Not every friend request

We’ve all had to put on a mask to get through an interaction or situation with pleasantries, pretending to like something that we otherwise don’t.

It can be as innocent as pretending to like your boss’s spouse so as to maintain a pleasant and positive work dynamic, or pretending to care more about the weather than you actually do when chatting with the stranger in line beside you at the bank.

These pretends can be classified as “being fake” but we are all guilty of them.

The difference between being fake to your boss to maintain a positive work environment and being a “fake” person is that this isn’t the way you approach your relationships normally.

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When it is someone you may never meet again and just want to be civil and respectful to in the moment, there is nothing wrong with that.

These are one-off situations that rarely occur, and typically only with people you are unfamiliar with for the sake of civility.

When it comes to close friends and family, you take the mask off and are genuine with what you say and your actions.

A fake person approaches every relationship with a mask and every interaction is tainted by some level of insincerity.

Fake people struggle to be genuine—even with friends and family who they are close to.

People act fake for various reasons, including something as innocent as insecurity or as malicious as manipulation.

However, when someone close to you is fake and every interaction with them is lacking sincerity, it can slowly become toxic and turn to manipulation.

Fake people don’t just lack sincerity and tell you that they like that sweater (when really it’s a horrible color and you should never wear it and a true friend would help you burn it in the backyard,) they also lack sincerity with their words and actions toward you and the relationship you have, wasting the time and energy you put in to maintaining that relationship.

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Here are 5 red flags to watch out for to identify if there are any fake people in your life.


There are some people in our lives who like the spotlight and tend to be a little self-absorbed, but even with these character traits a genuine person can set aside their spotlight and help you through a rough time.

A fake person won’t.

They will make everything about them, and it’s because they don’t care about your problems enough to try and help.

They don’t make an effort.

Sometimes it is hard to make schedules come together or life gets busy and you have to cancel, but a genuine person will communicate these struggles and work with you to make something come together.

A fake person will make open-ended offers but never follow through.

Like, “Let’s do coffee sometime,” but by “sometime” they actually mean “never.”

They won’t reach out to make it happen, and if you try to actually plan something they will give more generalities as to when may or may not be a good time.

“I’ve got a lot of work stuff this week, I’ll let you know when I’m free,” or “weekends are good, I’ll check my schedule and get back to you” – but they never do.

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They have no interest in helping out.

No one actually wants to help their friend move from a third floor walk-up, but genuine people will (even if they complain the entire time.)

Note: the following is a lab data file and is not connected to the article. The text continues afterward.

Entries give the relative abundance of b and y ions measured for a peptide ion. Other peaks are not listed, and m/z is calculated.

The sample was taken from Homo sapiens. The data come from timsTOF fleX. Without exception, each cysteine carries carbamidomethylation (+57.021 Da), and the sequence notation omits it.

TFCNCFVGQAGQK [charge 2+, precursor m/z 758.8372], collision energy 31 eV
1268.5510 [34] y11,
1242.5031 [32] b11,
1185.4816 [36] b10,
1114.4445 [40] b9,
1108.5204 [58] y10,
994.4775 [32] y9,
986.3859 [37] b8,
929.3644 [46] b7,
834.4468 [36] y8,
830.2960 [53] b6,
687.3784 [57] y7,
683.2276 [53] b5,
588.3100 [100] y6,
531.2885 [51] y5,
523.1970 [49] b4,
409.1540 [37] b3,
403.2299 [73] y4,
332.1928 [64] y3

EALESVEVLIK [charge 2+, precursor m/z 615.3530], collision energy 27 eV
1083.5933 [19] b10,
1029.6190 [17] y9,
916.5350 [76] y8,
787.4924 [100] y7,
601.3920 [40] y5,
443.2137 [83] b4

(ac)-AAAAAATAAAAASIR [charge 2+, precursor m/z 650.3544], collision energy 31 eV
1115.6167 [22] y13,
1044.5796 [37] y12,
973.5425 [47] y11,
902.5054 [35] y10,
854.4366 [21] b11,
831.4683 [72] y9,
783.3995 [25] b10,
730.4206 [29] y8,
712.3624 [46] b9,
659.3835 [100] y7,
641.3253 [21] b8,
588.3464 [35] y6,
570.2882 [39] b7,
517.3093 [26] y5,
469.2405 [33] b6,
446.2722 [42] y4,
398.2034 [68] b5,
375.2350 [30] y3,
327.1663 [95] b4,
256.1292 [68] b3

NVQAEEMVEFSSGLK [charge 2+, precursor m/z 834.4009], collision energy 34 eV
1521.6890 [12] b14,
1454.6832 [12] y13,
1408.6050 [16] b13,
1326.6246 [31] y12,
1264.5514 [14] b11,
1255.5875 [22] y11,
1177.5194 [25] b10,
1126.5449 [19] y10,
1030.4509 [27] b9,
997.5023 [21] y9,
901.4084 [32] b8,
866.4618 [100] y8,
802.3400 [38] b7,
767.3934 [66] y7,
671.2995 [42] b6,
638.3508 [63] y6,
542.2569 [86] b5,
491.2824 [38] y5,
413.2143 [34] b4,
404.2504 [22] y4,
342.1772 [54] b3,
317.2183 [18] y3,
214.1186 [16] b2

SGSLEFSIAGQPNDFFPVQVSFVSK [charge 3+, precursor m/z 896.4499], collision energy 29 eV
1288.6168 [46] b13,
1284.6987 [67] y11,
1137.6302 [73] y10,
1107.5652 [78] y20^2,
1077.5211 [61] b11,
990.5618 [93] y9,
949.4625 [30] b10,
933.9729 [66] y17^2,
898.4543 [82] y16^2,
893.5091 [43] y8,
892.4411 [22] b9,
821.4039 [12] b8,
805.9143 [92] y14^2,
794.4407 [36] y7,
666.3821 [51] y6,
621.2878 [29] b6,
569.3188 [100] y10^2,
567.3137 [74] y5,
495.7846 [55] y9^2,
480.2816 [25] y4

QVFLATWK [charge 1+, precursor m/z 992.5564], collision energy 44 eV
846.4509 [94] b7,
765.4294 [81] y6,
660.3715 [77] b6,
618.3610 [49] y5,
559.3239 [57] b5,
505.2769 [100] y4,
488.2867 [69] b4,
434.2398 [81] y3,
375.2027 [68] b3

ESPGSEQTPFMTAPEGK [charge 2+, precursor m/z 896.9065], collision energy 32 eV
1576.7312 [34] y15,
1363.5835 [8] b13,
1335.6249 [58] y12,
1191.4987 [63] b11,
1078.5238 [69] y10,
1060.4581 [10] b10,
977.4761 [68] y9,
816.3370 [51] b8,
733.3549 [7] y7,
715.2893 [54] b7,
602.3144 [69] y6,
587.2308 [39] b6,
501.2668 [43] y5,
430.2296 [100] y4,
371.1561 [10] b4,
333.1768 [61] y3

A fake person will ignore you altogether.

Whether you had a bad day and need to vent to someone, or you need a spotter while you hang some drapes—a fake person will never be there.

They will come up with plenty of excuses or not reply at all.

They are only interested in the good times and when you get those concert tickets you bet their reception will suddenly be better and their schedule suddenly cleared.

That’s all they are looking for and aren’t interested in the other, harder aspects of a deeper relationship.

They are people-pleasers.

There are plenty of genuine people who like to make everyone happy, but not at the risk of their morals or genuine opinions.

A fake person will thank you for the gift, tell you they love it, and return it the next day.

They will tell you they agree with you completely on a topic, then turn around and tell the opposing side the same thing.

They will feign interest in something you are passionate about, but they aren’t actually listening and don’t care to learn.

A fake person has no interest in expressing themselves or connecting with you, so they pretend they like all the same things you do just to keep it amicable.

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They don’t own up.

It can be difficult to take responsibility for our actions—especially, when the results are less than stellar.

A genuine person will acknowledge when they have make a mistake or a bad choice and own up.

They then, typically, go about trying to find a way to make things right again.

A fake person, on the other hand, won’t own up to their actions.

They won’t take responsibility for what they have done, they will make excuses or deny it altogether.

When someone doesn’t take responsibility for their actions and the choices they made that may have hurt someone or complicated a situation, then they can’t work on making things right or improving them.

That responsibility then falls on someone else’s shoulders.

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Everyone is a little bit fake from time to time,

but it is best to be cautious of someone who chooses to live their life that way.

It is nearly impossible to have a genuine relationship, friendship, or closeness with a fake person. It’s best you know what to look out for, and decide how close you want to allow that person to you.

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